BHEL ancillaries going bankrupt

Look for Centre’s intervention to survive

July 23, 2017 08:43 pm | Updated August 08, 2017 03:15 pm IST

Very many ancillary units of Bharat Heavy Electricals Limited (BHEL) are literally in the red; actually, at the receiving end of banks.

As many as 200 of the over 400 units have reportedly closed down operations over the last few years, reflecting the scaled-down orders bagged by BHEL.

And, over 100 units are stated to be on the verge of closure at the mercy of banks in a helpless situation even as immovable properties the ancillaries had pledged as collatoral security are being confiscated under the Securitisation and Reconstruction of Financial Assets and Enforcement of Security Interest (Sarfaesi) Act

“The situation is really bad for the Small and Medium Enterprises units that used to provide 20,000 direct jobs and as many indirect jobs when the conditions was ideal. Rather than confiscating properties that would spell doom for the SME sector in Tiruchi that had flourished for decades, the Central Government must intervene with offers of moratorium on the loans, and fresh capital infusion to make the most of the strength of Tiruchi as a fabrication hub and sustain the operations of the ancillary units by diverting orders from defence equipment manufacturers,” Rajappa Rajkumar, Chairman of BRAMAS (BHELSIA Raw Materials) Industrial Service Association, said, adding that ancillary units have proposed to start 'Save Tiruchi SMEs' programme. The focus of the initiative will be to prevail upon the government to accord priority for saving existing SMEs over creating new ones, Mr. Rajkumar said.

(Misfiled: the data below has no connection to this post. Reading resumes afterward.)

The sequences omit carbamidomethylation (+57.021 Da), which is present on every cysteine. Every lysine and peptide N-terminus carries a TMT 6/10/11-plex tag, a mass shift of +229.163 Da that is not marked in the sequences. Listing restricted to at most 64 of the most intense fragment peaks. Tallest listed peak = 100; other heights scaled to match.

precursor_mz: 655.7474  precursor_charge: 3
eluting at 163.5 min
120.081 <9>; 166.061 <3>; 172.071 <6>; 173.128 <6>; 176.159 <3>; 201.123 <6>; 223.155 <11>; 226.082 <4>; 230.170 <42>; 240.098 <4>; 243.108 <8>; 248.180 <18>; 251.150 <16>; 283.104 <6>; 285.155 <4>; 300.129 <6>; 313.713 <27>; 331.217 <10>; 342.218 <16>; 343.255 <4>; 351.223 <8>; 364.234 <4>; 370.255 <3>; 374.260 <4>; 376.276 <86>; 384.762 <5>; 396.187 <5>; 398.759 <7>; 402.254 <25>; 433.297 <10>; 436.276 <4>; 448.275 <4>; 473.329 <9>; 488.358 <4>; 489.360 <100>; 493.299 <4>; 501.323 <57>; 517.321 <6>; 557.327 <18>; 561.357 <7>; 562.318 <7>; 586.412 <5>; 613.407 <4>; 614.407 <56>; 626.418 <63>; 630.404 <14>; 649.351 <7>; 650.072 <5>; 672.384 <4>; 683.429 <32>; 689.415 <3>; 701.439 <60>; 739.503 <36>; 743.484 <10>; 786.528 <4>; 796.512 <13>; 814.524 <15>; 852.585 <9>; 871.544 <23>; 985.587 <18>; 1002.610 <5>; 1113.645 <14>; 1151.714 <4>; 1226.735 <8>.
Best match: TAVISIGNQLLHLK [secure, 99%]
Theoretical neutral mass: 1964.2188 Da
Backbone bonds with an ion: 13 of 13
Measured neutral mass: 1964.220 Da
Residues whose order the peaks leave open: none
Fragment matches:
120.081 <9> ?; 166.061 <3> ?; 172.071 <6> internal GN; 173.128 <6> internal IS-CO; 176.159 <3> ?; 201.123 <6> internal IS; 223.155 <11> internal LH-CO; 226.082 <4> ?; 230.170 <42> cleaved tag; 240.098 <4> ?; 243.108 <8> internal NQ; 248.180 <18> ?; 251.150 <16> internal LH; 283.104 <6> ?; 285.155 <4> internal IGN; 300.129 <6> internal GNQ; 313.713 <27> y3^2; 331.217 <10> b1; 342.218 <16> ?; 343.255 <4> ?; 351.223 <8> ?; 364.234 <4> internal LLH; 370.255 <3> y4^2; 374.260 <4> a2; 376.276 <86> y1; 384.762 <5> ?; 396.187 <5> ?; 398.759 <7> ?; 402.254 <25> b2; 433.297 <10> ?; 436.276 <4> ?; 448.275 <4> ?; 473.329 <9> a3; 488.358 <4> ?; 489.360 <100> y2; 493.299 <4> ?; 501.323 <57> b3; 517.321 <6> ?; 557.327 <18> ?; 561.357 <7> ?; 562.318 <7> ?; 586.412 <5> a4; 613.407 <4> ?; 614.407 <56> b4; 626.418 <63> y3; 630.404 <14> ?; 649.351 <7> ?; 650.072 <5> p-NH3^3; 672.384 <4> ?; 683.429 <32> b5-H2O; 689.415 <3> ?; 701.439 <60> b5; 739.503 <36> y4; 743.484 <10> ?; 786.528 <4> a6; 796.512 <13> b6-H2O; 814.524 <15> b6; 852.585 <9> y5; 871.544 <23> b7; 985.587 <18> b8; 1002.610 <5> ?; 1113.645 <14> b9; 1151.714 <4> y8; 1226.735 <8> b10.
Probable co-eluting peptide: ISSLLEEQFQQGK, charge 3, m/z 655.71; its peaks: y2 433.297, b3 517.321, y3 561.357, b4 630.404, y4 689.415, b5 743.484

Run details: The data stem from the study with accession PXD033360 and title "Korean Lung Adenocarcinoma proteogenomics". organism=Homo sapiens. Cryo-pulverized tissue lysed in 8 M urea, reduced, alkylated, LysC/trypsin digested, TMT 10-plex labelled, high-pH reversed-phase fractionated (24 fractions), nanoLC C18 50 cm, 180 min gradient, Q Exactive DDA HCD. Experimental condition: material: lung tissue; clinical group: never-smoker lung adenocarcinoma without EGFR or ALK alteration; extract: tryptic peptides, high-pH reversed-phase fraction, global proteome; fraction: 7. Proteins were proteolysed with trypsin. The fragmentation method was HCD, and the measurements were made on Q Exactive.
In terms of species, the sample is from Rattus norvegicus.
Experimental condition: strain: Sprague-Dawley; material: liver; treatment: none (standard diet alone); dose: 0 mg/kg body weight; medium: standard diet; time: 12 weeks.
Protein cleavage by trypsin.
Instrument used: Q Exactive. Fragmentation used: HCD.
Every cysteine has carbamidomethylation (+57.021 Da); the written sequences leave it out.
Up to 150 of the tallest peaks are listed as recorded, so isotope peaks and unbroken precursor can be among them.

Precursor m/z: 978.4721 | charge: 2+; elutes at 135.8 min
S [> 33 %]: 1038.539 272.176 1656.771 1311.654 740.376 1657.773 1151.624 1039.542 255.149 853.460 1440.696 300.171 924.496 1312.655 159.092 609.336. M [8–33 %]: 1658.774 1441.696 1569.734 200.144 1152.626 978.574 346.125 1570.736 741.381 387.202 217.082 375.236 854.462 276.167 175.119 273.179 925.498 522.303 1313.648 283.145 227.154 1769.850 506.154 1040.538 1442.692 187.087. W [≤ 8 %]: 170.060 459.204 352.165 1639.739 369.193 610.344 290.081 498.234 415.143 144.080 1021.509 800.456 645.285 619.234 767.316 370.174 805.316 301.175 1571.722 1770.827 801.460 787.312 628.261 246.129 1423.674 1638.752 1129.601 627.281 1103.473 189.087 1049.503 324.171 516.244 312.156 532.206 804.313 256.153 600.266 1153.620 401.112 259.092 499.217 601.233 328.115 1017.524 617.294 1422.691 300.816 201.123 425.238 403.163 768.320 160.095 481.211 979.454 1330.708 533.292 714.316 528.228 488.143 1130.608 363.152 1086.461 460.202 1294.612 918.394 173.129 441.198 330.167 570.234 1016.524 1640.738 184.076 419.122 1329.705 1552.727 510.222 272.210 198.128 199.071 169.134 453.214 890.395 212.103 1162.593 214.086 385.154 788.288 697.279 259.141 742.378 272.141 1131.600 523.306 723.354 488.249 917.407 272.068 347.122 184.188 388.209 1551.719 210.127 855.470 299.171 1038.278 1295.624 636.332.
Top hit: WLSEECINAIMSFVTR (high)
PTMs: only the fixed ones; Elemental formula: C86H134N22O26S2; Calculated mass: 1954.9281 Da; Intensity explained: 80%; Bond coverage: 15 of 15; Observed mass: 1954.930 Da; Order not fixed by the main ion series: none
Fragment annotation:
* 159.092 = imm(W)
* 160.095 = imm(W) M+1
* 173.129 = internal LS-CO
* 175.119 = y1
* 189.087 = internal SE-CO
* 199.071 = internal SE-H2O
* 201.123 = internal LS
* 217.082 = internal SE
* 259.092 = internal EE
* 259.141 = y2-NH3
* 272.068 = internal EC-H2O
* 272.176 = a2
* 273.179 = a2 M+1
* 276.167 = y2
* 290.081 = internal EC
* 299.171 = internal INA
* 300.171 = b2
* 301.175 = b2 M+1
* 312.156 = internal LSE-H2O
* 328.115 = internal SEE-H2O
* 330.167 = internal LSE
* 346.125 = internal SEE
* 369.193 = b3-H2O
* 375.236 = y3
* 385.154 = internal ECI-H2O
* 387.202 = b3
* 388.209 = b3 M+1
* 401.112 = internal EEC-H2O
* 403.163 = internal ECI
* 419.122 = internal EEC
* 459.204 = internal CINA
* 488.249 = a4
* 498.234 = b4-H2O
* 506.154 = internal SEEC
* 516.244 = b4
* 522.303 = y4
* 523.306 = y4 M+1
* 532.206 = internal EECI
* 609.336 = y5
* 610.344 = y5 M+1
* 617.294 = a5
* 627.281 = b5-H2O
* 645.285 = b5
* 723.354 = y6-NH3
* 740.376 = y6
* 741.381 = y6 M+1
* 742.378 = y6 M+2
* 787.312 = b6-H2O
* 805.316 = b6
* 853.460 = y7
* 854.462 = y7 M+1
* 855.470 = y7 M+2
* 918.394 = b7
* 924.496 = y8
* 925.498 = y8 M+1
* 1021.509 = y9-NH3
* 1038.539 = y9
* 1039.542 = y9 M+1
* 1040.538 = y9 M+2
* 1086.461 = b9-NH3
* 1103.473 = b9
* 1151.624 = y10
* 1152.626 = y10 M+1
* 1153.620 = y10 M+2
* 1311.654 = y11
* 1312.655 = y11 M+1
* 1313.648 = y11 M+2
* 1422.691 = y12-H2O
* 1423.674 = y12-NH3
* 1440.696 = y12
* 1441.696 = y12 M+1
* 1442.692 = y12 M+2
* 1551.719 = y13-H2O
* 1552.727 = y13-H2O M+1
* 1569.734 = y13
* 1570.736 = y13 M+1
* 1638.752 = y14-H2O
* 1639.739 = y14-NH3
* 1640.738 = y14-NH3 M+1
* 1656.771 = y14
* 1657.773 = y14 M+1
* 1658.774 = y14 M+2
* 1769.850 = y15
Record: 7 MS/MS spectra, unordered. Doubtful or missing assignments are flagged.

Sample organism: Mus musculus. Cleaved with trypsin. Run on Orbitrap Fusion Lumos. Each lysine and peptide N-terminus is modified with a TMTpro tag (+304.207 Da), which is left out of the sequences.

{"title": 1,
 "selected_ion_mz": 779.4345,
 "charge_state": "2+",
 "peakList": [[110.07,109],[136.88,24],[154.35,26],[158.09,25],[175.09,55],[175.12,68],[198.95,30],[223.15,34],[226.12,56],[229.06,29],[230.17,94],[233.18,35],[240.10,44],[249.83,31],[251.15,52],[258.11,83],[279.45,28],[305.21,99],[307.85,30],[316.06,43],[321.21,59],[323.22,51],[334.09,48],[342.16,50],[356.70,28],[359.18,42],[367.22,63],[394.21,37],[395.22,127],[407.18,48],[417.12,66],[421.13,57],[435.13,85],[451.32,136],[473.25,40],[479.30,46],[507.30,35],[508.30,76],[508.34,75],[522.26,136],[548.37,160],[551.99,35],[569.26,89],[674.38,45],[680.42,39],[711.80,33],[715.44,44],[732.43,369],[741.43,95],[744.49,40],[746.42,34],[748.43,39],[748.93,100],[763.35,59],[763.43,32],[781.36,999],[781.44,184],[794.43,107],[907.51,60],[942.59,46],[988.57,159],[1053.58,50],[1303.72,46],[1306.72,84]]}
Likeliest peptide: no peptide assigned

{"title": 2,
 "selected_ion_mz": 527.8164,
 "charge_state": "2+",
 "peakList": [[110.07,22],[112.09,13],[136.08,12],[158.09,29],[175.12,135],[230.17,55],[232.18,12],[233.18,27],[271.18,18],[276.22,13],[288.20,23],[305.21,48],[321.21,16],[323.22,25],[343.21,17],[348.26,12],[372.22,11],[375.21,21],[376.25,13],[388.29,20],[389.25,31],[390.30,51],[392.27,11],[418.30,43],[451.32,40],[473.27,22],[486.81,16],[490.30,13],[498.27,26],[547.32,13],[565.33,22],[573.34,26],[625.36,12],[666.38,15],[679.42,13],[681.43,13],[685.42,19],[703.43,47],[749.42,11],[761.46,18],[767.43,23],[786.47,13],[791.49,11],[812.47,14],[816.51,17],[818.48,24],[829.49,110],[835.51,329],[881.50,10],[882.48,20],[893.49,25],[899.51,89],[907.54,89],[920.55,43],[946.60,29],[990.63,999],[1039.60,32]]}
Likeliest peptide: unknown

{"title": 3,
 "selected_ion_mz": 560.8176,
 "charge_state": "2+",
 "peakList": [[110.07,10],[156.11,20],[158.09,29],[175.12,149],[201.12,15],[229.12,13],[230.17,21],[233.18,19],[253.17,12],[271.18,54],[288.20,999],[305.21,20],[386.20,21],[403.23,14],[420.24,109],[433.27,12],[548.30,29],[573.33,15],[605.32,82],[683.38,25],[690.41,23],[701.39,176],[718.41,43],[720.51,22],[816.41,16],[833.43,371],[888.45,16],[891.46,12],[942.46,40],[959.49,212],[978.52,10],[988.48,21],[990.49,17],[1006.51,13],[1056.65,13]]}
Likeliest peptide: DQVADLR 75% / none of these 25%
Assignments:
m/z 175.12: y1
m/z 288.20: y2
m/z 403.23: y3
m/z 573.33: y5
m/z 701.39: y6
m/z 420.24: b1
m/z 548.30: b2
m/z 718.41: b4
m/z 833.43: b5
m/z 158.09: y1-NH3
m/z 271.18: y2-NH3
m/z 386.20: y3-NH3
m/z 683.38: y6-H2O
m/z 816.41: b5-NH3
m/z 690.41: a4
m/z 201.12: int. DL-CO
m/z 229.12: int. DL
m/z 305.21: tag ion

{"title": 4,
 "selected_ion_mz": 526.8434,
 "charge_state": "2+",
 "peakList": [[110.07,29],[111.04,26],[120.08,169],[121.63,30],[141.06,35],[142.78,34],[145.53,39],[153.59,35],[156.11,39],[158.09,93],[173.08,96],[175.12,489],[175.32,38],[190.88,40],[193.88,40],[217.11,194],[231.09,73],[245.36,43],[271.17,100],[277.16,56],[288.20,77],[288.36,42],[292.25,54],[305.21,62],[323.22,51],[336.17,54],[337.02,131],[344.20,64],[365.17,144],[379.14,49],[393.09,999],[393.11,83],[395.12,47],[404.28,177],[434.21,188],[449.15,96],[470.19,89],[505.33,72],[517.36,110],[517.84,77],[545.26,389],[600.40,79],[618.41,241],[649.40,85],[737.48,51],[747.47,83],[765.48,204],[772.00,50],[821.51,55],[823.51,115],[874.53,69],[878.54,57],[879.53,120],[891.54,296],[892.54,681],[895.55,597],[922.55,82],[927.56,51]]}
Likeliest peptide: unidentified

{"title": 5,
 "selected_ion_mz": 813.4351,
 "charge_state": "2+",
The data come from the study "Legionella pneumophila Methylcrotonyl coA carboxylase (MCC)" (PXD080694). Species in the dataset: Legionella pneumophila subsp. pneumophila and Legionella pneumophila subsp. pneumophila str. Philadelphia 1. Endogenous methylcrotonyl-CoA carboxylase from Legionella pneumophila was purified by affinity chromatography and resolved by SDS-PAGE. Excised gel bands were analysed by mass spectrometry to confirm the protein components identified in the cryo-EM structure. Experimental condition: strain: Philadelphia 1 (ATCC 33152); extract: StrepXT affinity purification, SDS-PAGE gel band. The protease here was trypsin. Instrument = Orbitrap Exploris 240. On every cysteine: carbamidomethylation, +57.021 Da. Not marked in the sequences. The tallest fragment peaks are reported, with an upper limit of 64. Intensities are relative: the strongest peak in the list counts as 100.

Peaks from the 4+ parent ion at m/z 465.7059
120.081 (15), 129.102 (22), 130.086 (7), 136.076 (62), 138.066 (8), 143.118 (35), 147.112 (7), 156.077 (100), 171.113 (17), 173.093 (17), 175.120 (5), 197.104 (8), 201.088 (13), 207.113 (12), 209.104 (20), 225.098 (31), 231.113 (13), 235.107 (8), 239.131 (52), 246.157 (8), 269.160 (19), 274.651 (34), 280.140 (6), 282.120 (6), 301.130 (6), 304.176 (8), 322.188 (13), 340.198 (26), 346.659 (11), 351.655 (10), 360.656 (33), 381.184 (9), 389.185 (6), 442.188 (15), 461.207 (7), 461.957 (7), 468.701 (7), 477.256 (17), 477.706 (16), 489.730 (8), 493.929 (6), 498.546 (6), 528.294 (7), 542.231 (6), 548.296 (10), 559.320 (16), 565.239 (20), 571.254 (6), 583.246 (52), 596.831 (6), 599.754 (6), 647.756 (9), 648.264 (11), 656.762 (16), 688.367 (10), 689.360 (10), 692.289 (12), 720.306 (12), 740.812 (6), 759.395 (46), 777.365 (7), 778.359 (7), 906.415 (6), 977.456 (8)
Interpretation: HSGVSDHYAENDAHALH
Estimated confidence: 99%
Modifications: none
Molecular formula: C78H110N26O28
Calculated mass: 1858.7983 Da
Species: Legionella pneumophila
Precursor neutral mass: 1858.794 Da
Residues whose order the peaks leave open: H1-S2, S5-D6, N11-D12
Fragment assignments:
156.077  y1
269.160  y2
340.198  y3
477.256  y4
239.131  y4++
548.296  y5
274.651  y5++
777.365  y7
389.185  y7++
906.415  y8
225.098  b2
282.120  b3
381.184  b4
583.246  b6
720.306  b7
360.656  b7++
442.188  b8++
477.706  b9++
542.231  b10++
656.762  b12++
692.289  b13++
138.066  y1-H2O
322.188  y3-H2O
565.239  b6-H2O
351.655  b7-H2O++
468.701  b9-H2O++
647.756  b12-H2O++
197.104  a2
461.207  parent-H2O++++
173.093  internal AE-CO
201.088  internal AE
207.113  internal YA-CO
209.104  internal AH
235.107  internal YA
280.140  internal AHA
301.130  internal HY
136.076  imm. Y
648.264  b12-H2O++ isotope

The BHEL Small Industries Association is pinning hopes on the orders bagged by BHEL in recent months to attain at least 70 per cent of the targetted 3.2 lakh tonnes for this fiscal. There has been a perceptible rise in volumes in the final quarter of last fiscal and the first quarter now, S. Ashok Sundaresan, BHELSIA president, said.

The situation was indeed bad one year back when the units used to function for one month and remain idle for two months. But now, the capacity utilisation wagetting better, Mr. Ashok said.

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